Camping Regulations

  1. Designated Camping Areas: Camping is generally allowed only in designated areas, especially in national parks and nature reserves. Wild camping can lead to hefty fines and environmental damage.
    In national parks, there are in fact rangers looking for wild campers, especially if flashlights have been spotted during the night. (Don’t ask me how I know.)
  2. Fire Regulations: Open fires are often prohibited, particularly during dry seasons. Use designated fire pits where available and always ensure that any fire is completely extinguished before leaving.
  3. Waste Management: Practice “Leave No Trace” principles. Carry out all trash and dispose of it properly. Use toilet facilities where available or bury human waste at least 200 meters away from water sources, trails, and campsites.

Permits and Reservations

  • National Parks: For popular destinations like Taroko Gorge or Yushan National Park, permits and sometimes reservations for cabins or campsites are required. These can be obtained online through the respective national park websites.
  • Mountain Entry Permits: For higher peaks and certain protected areas, you might need a mountain entry permit. These are often obtainable through online applications or at local police stations.

8. Cultural Considerations when Hiking in Taiwan

Hiking in Taiwan is not just a journey through nature, but also a cultural experience.

Local Hiking Customs

Taiwan’s hiking culture has its unique aspects that you might find different from other places. Here are some points to consider:

  • Dress Code: Taiwanese hikers often opt for full-cover clothing, not just for sun protection but also as a cultural norm. It’s common to see hikers fully decked out in hiking gear, including hats, gloves, and even face masks. A popular choice of footwear is rain boots – a good idea when it gets really muddy.
  • Group Hiking: Hiking in groups is very popular in Taiwan. You’ll frequently encounter enthusiastic hiking clubs and groups, especially on weekends.
  • Littering: There’s a strong ethos against littering. Always carry your trash until you can dispose of it properly.
  • Sacred Sites: Many trails pass by temples or sacred sites. It’s important to be respectful in these areas – keep noise levels down and follow any posted guidelines.
  • Sharing the Trail: Taiwanese hikers are known for their friendliness. A smile or a nod goes a long way in sharing the trail harmoniously.

Language Barrier

Although English is widely taught in Taiwan, not everyone is speaks it. Knowing a few words to recognize on hiking trail signs and to exchange with other hikers comes in really handy in a pinch:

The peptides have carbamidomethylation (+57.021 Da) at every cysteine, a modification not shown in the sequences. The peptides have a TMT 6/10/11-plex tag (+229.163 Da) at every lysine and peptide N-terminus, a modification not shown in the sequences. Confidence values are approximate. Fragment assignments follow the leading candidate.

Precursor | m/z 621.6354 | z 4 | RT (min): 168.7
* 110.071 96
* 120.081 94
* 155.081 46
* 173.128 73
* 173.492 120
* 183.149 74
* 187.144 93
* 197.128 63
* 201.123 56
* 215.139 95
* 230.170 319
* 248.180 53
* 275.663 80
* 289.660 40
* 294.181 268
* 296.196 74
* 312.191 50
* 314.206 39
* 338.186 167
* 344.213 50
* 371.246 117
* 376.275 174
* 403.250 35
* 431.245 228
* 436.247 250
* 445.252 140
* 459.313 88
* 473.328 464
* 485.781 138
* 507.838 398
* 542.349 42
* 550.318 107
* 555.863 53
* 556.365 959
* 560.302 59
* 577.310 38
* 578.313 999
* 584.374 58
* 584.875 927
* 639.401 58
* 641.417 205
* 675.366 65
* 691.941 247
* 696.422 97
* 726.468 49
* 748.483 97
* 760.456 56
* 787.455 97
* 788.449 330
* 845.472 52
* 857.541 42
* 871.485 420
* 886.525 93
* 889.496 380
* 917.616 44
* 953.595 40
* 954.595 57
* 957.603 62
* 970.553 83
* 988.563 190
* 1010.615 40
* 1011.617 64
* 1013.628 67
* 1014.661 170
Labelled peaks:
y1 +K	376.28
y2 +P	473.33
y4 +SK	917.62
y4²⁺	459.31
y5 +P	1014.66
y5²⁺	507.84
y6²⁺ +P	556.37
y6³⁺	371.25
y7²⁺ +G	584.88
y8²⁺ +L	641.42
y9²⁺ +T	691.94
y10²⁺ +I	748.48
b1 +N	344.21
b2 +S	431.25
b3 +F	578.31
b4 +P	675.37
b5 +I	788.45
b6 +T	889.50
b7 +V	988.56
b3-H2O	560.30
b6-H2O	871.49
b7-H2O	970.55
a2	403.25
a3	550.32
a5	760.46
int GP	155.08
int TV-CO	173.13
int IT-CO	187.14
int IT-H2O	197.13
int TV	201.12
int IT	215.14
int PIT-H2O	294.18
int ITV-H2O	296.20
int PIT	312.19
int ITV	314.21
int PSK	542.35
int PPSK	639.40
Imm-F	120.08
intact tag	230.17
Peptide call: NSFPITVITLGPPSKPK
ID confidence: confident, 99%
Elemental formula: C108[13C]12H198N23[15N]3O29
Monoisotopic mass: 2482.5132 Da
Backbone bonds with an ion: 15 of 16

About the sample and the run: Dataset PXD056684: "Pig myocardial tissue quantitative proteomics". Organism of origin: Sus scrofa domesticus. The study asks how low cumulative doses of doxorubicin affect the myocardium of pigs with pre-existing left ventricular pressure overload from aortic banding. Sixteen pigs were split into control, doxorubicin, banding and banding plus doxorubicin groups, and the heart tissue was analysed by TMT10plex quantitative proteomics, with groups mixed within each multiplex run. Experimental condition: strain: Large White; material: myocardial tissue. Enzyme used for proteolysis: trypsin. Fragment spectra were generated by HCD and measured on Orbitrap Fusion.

1. Mountain (山, shān): Often seen on signs, indicating a mountain or hill.
  2. Valley (谷, gǔ): Also useful to be able to read on signs.
  3. Good Morning (早安, zǎo’ān): A common greeting you’ll use when encountering others on the trail.
  4. Thank You (謝謝, xièxiè): Always useful in any interaction.
  5. Keep going (加油, jiāyóu): Literally meaning “add oil,” this phrase is used to encourage someone to keep going or do well. You’ll often hear it on trails as a form of encouragement.
  6. Almost there (差不多了, Chàbùduōle / 快就到了, kuài jiù dàole): You’ll often hear these words of encouragement, saying that you’re almost at the top or finish. That’s not always true, though.
  7. Where is… (在哪裡, Zài nǎlǐ): Append to any of the following words to ask for where stuff is. No grammar needed.
  8. Restroom (廁所, cèsuǒ): Knowing this word is essential, especially in more remote areas where English signs might not be present.
  9. Food (食物, shíwù) / Water (水, shuǐ): Essential for asking about local amenities or when shopping for supplies.
  10. Mountain Top/Peak (山頂, shāndǐng): Particularly useful if you’re aiming for the summit of a mountain.
  11. Exit (出口, chūkǒu): Useful for finding your way out of a park or complex trail system.
  12. Parking Lot (停車場, tíngchē chǎng): For finding where to start or end your hike.
  13. Left (左, zuǒ) / Right (右, yòu): Basic direction terms can be helpful for navigation.
  14. Help (救命, jiùmìng): A crucial word in emergencies. It translates to “save life” and is used to call for help.
  15. Emergency (緊急, jǐnjí): Important to know in case you need to.
  16. Caution (小心, xiǎoxīn): Often seen on signs indicating a need for caution, such as slippery paths or steep areas.

Pronunciation Tips:

  • Mandarin is a tonal language, meaning the tone in which a word is spoken can change its meaning. Don’t worry too much about perfect pronunciation, as locals often understand from context.
  • Speak slowly and clearly, and don’t hesitate to use hand gestures to aid in communication.
  • Smartphone translation apps can be a great aid in situations where language barriers are significant.

9. Availability of Hiking Resources in Taiwan

Water Availability

  1. On the Trail: In popular hiking areas, especially in national parks, you might find designated spots for drinking water. However, these are not ubiquitous. It’s always safer to carry sufficient water, especially in remote areas.
  2. Natural Sources: Streams and rivers are common in mountainous areas. While this water might look clean, it’s advisable to treat it before drinking to avoid waterborne diseases. Portable filters or purification tablets are useful for this purpose.
    I’ve been okay drinking from tiny mountain streams upstream of any human civilization; water from anything larger is better filtered.